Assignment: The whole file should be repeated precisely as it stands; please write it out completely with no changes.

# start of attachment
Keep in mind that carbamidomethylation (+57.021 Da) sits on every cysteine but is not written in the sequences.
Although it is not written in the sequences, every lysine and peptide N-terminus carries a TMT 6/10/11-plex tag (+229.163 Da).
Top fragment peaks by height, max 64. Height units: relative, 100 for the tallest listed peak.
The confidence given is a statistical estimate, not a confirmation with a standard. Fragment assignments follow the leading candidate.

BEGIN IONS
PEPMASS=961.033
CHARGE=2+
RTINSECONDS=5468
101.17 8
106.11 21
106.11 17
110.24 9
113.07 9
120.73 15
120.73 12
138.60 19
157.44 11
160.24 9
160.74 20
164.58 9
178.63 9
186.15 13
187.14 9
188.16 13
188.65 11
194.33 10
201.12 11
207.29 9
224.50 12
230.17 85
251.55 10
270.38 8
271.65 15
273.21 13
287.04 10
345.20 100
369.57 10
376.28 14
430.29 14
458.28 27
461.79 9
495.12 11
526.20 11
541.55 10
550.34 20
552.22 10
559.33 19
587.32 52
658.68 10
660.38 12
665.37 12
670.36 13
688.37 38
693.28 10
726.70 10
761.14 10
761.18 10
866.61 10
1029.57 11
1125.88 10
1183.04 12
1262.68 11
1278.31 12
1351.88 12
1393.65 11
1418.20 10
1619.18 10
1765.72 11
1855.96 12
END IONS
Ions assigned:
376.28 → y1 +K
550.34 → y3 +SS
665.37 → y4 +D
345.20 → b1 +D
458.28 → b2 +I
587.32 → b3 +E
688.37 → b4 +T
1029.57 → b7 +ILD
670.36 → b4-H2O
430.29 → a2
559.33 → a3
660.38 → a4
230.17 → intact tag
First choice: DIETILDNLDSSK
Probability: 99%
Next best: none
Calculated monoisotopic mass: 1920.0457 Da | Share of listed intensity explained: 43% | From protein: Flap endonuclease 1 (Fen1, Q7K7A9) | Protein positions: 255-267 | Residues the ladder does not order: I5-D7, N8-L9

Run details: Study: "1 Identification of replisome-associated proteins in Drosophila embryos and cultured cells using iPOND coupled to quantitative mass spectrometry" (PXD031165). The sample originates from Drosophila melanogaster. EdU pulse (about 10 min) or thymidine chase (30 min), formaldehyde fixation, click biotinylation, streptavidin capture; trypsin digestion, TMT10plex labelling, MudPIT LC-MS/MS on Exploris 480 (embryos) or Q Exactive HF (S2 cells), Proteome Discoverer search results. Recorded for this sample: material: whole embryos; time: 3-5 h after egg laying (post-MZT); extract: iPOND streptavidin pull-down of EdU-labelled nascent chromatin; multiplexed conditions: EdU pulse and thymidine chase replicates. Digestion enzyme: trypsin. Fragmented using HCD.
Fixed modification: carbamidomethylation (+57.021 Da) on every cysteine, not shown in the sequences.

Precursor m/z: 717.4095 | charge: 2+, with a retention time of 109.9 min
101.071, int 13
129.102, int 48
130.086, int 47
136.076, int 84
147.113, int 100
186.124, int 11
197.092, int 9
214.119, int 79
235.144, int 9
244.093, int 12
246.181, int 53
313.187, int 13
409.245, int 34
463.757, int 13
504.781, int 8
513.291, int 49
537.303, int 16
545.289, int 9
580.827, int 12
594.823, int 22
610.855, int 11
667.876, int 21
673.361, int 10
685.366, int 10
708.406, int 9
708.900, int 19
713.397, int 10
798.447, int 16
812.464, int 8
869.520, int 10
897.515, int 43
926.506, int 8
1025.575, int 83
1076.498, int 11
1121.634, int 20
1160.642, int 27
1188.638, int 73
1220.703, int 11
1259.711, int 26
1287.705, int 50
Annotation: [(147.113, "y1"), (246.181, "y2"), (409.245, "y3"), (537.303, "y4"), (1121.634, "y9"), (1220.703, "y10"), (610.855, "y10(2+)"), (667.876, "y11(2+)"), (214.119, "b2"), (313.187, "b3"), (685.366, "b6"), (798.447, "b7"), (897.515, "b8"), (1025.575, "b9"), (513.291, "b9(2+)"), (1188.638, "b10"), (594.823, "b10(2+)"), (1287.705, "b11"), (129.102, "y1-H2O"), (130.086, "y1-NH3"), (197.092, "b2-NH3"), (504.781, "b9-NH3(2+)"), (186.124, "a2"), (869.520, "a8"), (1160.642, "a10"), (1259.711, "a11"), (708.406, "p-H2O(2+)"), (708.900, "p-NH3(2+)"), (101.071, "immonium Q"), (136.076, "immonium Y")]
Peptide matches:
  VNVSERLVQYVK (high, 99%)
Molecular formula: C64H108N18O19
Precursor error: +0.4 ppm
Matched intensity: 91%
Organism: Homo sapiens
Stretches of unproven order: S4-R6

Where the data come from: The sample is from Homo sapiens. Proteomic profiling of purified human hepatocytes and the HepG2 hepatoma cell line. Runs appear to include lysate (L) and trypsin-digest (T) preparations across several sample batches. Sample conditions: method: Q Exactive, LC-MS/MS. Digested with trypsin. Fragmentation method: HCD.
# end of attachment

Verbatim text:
Keep in mind that carbamidomethylation (+57.021 Da) sits on every cysteine but is not written in the sequences.
Although it is not written in the sequences, every lysine and peptide N-terminus carries a TMT 6/10/11-plex tag (+229.163 Da).
Top fragment peaks by height, max 64. Height units: relative, 100 for the tallest listed peak.
The confidence given is a statistical estimate, not a confirmation with a standard. Fragment assignments follow the leading candidate.

BEGIN IONS
PEPMASS=961.033
CHARGE=2+
RTINSECONDS=5468
101.17 8
106.11 21
106.11 17
110.24 9
113.07 9
120.73 15
120.73 12
138.60 19
157.44 11
160.24 9
160.74 20
164.58 9
178.63 9
186.15 13
187.14 9
188.16 13
188.65 11
194.33 10
201.12 11
207.29 9
224.50 12
230.17 85
251.55 10
270.38 8
271.65 15
273.21 13
287.04 10
345.20 100
369.57 10
376.28 14
430.29 14
458.28 27
461.79 9
495.12 11
526.20 11
541.55 10
550.34 20
552.22 10
559.33 19
587.32 52
658.68 10
660.38 12
665.37 12
670.36 13
688.37 38
693.28 10
726.70 10
761.14 10
761.18 10
866.61 10
1029.57 11
1125.88 10
1183.04 12
1262.68 11
1278.31 12
1351.88 12
1393.65 11
1418.20 10
1619.18 10
1765.72 11
1855.96 12
END IONS
Ions assigned:
376.28 → y1 +K
550.34 → y3 +SS
665.37 → y4 +D
345.20 → b1 +D
458.28 → b2 +I
587.32 → b3 +E
688.37 → b4 +T
1029.57 → b7 +ILD
670.36 → b4-H2O
430.29 → a2
559.33 → a3
660.38 → a4
230.17 → intact tag
First choice: DIETILDNLDSSK
Probability: 99%
Next best: none
Calculated monoisotopic mass: 1920.0457 Da | Share of listed intensity explained: 43% | From protein: Flap endonuclease 1 (Fen1, Q7K7A9) | Protein positions: 255-267 | Residues the ladder does not order: I5-D7, N8-L9

Run details: Study: "1 Identification of replisome-associated proteins in Drosophila embryos and cultured cells using iPOND coupled to quantitative mass spectrometry" (PXD031165). The sample originates from Drosophila melanogaster. EdU pulse (about 10 min) or thymidine chase (30 min), formaldehyde fixation, click biotinylation, streptavidin capture; trypsin digestion, TMT10plex labelling, MudPIT LC-MS/MS on Exploris 480 (embryos) or Q Exactive HF (S2 cells), Proteome Discoverer search results. Recorded for this sample: material: whole embryos; time: 3-5 h after egg laying (post-MZT); extract: iPOND streptavidin pull-down of EdU-labelled nascent chromatin; multiplexed conditions: EdU pulse and thymidine chase replicates. Digestion enzyme: trypsin. Fragmented using HCD.
Fixed modification: carbamidomethylation (+57.021 Da) on every cysteine, not shown in the sequences.

Precursor m/z: 717.4095 | charge: 2+, with a retention time of 109.9 min
101.071, int 13
129.102, int 48
130.086, int 47
136.076, int 84
147.113, int 100
186.124, int 11
197.092, int 9
214.119, int 79
235.144, int 9
244.093, int 12
246.181, int 53
313.187, int 13
409.245, int 34
463.757, int 13
504.781, int 8
513.291, int 49
537.303, int 16
545.289, int 9
580.827, int 12
594.823, int 22
610.855, int 11
667.876, int 21
673.361, int 10
685.366, int 10
708.406, int 9
708.900, int 19
713.397, int 10
798.447, int 16
812.464, int 8
869.520, int 10
897.515, int 43
926.506, int 8
1025.575, int 83
1076.498, int 11
1121.634, int 20
1160.642, int 27
1188.638, int 73
1220.703, int 11
1259.711, int 26
1287.705, int 50
Annotation: [(147.113, "y1"), (246.181, "y2"), (409.245, "y3"), (537.303, "y4"), (1121.634, "y9"), (1220.703, "y10"), (610.855, "y10(2+)"), (667.876, "y11(2+)"), (214.119, "b2"), (313.187, "b3"), (685.366, "b6"), (798.447, "b7"), (897.515, "b8"), (1025.575, "b9"), (513.291, "b9(2+)"), (1188.638, "b10"), (594.823, "b10(2+)"), (1287.705, "b11"), (129.102, "y1-H2O"), (130.086, "y1-NH3"), (197.092, "b2-NH3"), (504.781, "b9-NH3(2+)"), (186.124, "a2"), (869.520, "a8"), (1160.642, "a10"), (1259.711, "a11"), (708.406, "p-H2O(2+)"), (708.900, "p-NH3(2+)"), (101.071, "immonium Q"), (136.076, "immonium Y")]
Peptide matches:
  VNVSERLVQYVK (high, 99%)
Molecular formula: C64H108N18O19
Precursor error: +0.4 ppm
Matched intensity: 91%
Organism: Homo sapiens
Stretches of unproven order: S4-R6

Where the data come from: The sample is from Homo sapiens. Proteomic profiling of purified human hepatocytes and the HepG2 hepatoma cell line. Runs appear to include lysate (L) and trypsin-digest (T) preparations across several sample batches. Sample conditions: method: Q Exactive, LC-MS/MS. Digested with trypsin. Fragmentation method: HCD.